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I'm wondering how should I sort the associated array in bash? I tried the manual, but seems nothing related to sort.

The current solution is echo everything out, and use external program i.e key value | sort -k2

That looks inefficient to me.

An example of array was:


And I'll be looking for the top 2 used IP address, which is and, that is, I need to sort this array by it's value.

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It sounds like what you are trying to accomplish is too complex for bash to do easily. What are you trying to do? –  jw013 Oct 16 '12 at 15:10
And asking for the "right" way is just asking for trouble. ;) –  lynxlynxlynx Oct 16 '12 at 17:09
mywiki.wooledge.org/BashWeaknesses –  jordanm Oct 16 '12 at 20:04
Is switching to zsh an option? Otherwise, relying on external tools is common in shell programming. –  Gilles Oct 16 '12 at 21:47
If you getting this data from parsing and have gawk available, I tend to just do it all in awk. –  jordanm Oct 17 '12 at 2:40

3 Answers 3

Zsh has a built-in way to sort lists. However, I don't think there's a way to sort the values while keeping the correlation with the keys using parameter expansion flags and subscript flags, which means that an explicit loop is necessary. Assuming that your values don't contain a null character, you can build an array containing the values and keys concatenated with a null character in between, and sort that.

for ((i=1; i <= $#values; i++)) { combined[i]=($values[i]$'\0'$keys[i]); }

EDIT by @sch: the first 4 lines can be simplified to

for k v ("${(@kv)A}") combined+=($k$'\0'$v)

The variables keys and values contain the keys and values of A in an arbitrary but consistent order. You can write keys=(${(k)A}) if there are no empty keys, and similarly for values. keys_sorted_by_decreasing_value sorts keys lexicographically, add the n flag to sort numerically (9 before 10) and remove O if you want to sort in increasing order (in which case the top two values can be obtained with the subscript [-2,-1]).

Ksh93 has a way to sort the positional parameters only, with set -s; this also exists in zsh but not in bash 4.2. Assuming your values don't contain newlines or control characters that sort before newlines:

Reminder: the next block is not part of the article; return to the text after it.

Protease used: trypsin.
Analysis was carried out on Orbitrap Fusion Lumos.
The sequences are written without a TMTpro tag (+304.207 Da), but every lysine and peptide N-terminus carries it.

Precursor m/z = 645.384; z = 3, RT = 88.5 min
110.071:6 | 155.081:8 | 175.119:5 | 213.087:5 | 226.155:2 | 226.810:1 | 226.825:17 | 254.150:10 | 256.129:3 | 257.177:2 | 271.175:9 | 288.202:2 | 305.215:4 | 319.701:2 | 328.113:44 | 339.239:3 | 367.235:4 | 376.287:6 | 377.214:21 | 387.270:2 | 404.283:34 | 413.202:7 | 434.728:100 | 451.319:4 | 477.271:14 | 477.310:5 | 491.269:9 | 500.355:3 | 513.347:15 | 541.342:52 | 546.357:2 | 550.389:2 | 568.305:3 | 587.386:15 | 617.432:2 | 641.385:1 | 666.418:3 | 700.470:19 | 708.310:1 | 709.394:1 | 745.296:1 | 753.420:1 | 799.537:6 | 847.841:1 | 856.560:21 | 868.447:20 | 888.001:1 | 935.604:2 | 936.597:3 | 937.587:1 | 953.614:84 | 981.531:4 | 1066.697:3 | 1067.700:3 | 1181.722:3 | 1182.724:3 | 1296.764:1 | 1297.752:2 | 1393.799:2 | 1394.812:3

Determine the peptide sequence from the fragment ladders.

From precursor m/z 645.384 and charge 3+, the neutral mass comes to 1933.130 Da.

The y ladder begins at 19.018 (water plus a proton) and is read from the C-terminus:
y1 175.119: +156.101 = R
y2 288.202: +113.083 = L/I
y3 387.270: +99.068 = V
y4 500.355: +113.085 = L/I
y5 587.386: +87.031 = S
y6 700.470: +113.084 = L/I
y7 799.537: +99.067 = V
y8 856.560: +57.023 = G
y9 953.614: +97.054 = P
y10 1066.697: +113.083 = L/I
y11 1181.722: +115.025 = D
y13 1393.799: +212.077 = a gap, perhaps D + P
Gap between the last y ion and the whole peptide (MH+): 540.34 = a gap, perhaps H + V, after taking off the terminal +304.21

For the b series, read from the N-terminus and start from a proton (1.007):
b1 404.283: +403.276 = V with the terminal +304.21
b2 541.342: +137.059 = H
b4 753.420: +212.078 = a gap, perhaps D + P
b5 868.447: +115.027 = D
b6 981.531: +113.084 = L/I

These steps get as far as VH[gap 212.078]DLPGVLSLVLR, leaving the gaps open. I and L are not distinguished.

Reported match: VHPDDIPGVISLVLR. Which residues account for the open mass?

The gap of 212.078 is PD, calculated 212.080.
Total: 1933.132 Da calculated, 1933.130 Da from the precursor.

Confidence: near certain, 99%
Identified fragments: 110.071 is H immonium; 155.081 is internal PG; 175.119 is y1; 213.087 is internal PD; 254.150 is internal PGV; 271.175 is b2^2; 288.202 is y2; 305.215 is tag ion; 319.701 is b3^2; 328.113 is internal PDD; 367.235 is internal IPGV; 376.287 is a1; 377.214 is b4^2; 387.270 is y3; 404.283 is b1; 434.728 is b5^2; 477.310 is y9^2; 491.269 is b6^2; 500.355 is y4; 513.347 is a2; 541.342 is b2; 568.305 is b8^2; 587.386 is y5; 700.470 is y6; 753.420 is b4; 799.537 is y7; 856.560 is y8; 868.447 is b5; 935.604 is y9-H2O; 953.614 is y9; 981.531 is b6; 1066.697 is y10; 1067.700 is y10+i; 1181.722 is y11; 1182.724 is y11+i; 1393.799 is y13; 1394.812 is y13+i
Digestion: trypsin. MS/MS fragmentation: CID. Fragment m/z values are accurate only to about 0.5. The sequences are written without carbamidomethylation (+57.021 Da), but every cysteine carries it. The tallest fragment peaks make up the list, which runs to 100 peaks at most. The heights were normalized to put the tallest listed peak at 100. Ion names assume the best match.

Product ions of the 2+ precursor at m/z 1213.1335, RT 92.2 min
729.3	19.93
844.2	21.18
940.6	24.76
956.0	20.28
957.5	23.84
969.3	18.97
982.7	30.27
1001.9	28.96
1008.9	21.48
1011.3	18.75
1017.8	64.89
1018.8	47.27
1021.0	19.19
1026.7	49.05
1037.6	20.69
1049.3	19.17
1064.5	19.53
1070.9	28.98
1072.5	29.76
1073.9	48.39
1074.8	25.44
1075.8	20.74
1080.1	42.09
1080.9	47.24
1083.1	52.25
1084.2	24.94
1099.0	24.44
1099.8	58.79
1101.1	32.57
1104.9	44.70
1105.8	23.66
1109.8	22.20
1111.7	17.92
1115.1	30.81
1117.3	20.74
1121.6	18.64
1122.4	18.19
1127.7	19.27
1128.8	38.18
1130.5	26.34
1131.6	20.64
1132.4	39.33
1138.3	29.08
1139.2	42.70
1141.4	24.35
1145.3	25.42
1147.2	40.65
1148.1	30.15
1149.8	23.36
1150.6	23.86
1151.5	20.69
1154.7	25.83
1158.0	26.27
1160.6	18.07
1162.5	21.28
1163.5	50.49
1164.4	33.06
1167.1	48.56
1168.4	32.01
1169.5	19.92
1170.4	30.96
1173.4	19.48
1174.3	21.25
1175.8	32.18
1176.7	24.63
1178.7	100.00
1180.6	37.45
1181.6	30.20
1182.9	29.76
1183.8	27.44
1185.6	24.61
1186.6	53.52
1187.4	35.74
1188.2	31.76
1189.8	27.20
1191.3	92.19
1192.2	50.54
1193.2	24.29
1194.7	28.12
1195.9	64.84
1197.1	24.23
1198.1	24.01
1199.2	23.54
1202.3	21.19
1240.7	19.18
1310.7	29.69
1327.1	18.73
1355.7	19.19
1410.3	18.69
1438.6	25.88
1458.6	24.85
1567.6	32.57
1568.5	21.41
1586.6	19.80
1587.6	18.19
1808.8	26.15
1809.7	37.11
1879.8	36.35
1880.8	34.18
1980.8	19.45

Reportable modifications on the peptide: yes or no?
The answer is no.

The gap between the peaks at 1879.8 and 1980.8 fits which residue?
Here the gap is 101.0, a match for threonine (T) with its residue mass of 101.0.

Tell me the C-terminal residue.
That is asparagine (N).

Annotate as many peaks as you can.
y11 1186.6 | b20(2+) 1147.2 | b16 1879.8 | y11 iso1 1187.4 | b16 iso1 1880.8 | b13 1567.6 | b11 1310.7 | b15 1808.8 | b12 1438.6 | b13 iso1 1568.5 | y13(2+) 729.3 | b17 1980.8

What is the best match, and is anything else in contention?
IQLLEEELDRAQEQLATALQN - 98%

for ((i=0; i <= ${#keys}; i++)); do combined[i]=(${A[${keys[$i]}]}$'\n'${keys[$i]}); done
set -A sorted -s "${combined[@]}"
top_combined=${sorted[${#sorted[@]}-1]}  # -2 for the next-to-largest, etc.

This is all pretty complex, so you might as well go for the external sort, which is a lot easier to write. Assuming that neither keys nor values contain control characters, in ksh or bash:

IFS=$'\n'; set -f
    for k in "${!A[@]}"; do printf '%s\t%s\n' "${A[$k]}" "$k"; done |
    sort | sed $'s/\t.*//'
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A shell is before all a tool to run other tools. It sounds to me you're after a programming language like perl, ruby, python...

Having said that, here is some possible solution for zsh.

In zsh, you can get a sorted list of the keys of an associated array (${(kOn)A}) or of the values (${(On)A}) but not directly a list of keys from the sorted list of values (AFAIK), but you could do things like:

typeset -A A B
A=( 5 1 9 9

for v ("${(@nO)A}") B+=("${(@kv)A[(eR)$v]}")

That is, order (O) the list of values ($A) numerically (n) and for each value, add the key/value pairs matching the value $v (e for exact match, R to get the reverse list based on value, not key) and add that to the B associative array.

Then, you'd get the sorted list in B:

$ printf '%s => %s\n' "${(@kv)B}" => 9 => 9 => 5 => 1

And you can select the first 2 keys with

$ print -rl -- ${${(k)B}[1,2]}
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"Associative Array" often means that the data in array have real-world meaning, which is your case. External unix sort is ideal for this task, and few C programmer can out-perform unix sort. Especially for big data you can tailor, slice, fork, bring full power of unix and shell. This is why so many shell and awk platform there don't bother with a sort.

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